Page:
Believe it or not, light takes a certain pathway when it reaches your eye. I mean, you can see it since you have your eyes open, but it's more complex than that. When light reaches your eyes, it has to start with the cornea first. The cornea is the outer layer of your eye. Then the light travels into the other parts of your eye. Some of the parts you may know as the pupil, lens, blind spot, nerve system, etc. Once it passes the cornea, it gets more complex. 
           In order for you to see something, your brain has to interpret it by receiving the signal from the light. That's why the light travels into your eye through many parts. Once it passes the cornea, it then goes to your lens. After that, it goes to your pupil, then into your nerve system. Of course, your nerve system is connected to your brain. So that's when your brain is able to receive the signal and then interpret. It's not as simple as it sounds, but it happens very quickly. You don't really feel the light going through all this process. 
The whole purpose of our zoo trip was to see our animal in person. Fortunately  we did get to see our animal, the Fiji Banded Iguana. I was very excited to see that it was there. It wasn't difficult finding it either. Well, anyway, I knew that that was our animal because I remember its appearance from images I have seen. It looked exactly like how it looks in pictures. During my research, I learned that my animal, the Fiji Banded Iguana, has a very long tail and a short crest of scales on its spine. That's exactly what I also saw in person. I also saw that it was living in a swamp type of environment.  The iguana that I seen had blues stripes on its body. I knew that it was a male because I learned that only the male iguanas have blue stripes.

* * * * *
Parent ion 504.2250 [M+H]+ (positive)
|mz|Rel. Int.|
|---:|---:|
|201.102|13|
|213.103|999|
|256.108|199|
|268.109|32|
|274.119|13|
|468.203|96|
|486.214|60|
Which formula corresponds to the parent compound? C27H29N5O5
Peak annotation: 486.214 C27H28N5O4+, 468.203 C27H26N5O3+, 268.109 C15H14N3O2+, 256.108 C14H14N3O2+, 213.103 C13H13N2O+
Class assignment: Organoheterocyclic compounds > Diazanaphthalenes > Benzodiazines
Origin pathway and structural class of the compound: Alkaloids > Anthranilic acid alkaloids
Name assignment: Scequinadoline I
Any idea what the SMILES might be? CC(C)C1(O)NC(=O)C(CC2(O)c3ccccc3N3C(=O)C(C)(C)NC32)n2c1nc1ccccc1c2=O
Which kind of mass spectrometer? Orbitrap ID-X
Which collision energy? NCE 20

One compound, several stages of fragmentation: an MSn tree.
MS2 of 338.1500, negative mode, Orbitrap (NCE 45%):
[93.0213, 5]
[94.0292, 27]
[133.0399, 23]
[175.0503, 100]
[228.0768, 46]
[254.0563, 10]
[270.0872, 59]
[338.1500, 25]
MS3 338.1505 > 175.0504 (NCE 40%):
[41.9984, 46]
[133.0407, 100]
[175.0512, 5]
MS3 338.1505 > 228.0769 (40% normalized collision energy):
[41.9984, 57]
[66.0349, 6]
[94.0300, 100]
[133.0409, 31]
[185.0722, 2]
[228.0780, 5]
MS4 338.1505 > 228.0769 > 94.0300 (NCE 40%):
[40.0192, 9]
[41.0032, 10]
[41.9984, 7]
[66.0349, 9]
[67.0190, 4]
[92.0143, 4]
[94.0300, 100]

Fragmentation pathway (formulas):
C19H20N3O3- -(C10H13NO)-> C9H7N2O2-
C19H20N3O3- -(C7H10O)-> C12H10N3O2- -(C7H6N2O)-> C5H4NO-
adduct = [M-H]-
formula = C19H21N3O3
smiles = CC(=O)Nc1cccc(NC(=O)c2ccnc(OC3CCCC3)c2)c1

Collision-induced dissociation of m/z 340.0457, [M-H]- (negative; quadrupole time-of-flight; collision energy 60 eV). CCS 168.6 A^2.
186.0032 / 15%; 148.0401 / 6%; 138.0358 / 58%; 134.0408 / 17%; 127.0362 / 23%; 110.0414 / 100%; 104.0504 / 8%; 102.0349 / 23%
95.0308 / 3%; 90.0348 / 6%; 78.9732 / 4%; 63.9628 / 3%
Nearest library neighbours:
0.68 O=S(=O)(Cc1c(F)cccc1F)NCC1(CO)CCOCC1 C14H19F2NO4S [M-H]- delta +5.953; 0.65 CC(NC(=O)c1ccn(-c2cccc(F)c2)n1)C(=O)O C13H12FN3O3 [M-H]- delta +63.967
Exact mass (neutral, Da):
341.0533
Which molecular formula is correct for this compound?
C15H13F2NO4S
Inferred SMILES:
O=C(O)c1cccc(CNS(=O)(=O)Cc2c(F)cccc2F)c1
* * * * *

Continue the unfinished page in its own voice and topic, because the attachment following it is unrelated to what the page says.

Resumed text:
I'm glad I got to see my animal at the zoo because I would have been disappointed if I didn't. It's like learning about someone famous, or something famous, but in this case, it's just a simple animal I never learned about. It was like meeting a person. Nothing really surprised me when I saw my animal, nor did it change the research I did. It was exactly the animal I learned about. The reality was better in some ways than the research. The research helped me learn and find out more about my animal, but the reality gave me a good look of my animal.I definitely learned a lot from this project. The Fiji Banded Iguana is an awesome animal! 
Do you know how a rainbow forms? Well, it is not that complicated to understand once you know a lot about light and reflection. Rainbows form because the object looks to be a certain color because it is only reflecting that wavelength of light, all the other wavelengths are being absorbed. Therefore, the light is reflecting from the ocean. That is why most rainbows are over oceans. It is reflected off the sun, which is why we are able to see the many colors of the rainbow.
        It is the colors that we see because the all the wavelengths are the same. In other words, they are made when light is refracted through millions of droplets in the air. White light is made up of red, orange, yellow, green, blue and violet light, so when it is split into components, it is seen as a rainbow. 
Last week, we had to blog about our knowledge about the sky's blue appearance. This time, we have to give an exact answer. So here it is: the sky is blue because the blue wavelength from the sun is being scattered by the atmosphere more than any other color wavelength. This means that the blue wavelength is the only one that appears the most. So it doesn't mean it's the only color. 
          The sky is blue because it is the only color that is visible to us. It is combined with other lights in white light, such as red, orange, yellow, green, violet, and indigo. Blue is the only color that is able to be scattered the most and visible to our eyes. The further you go into space, the sky does not remain blue. Imagine if the sky was the color of all the different colors in the rainbow!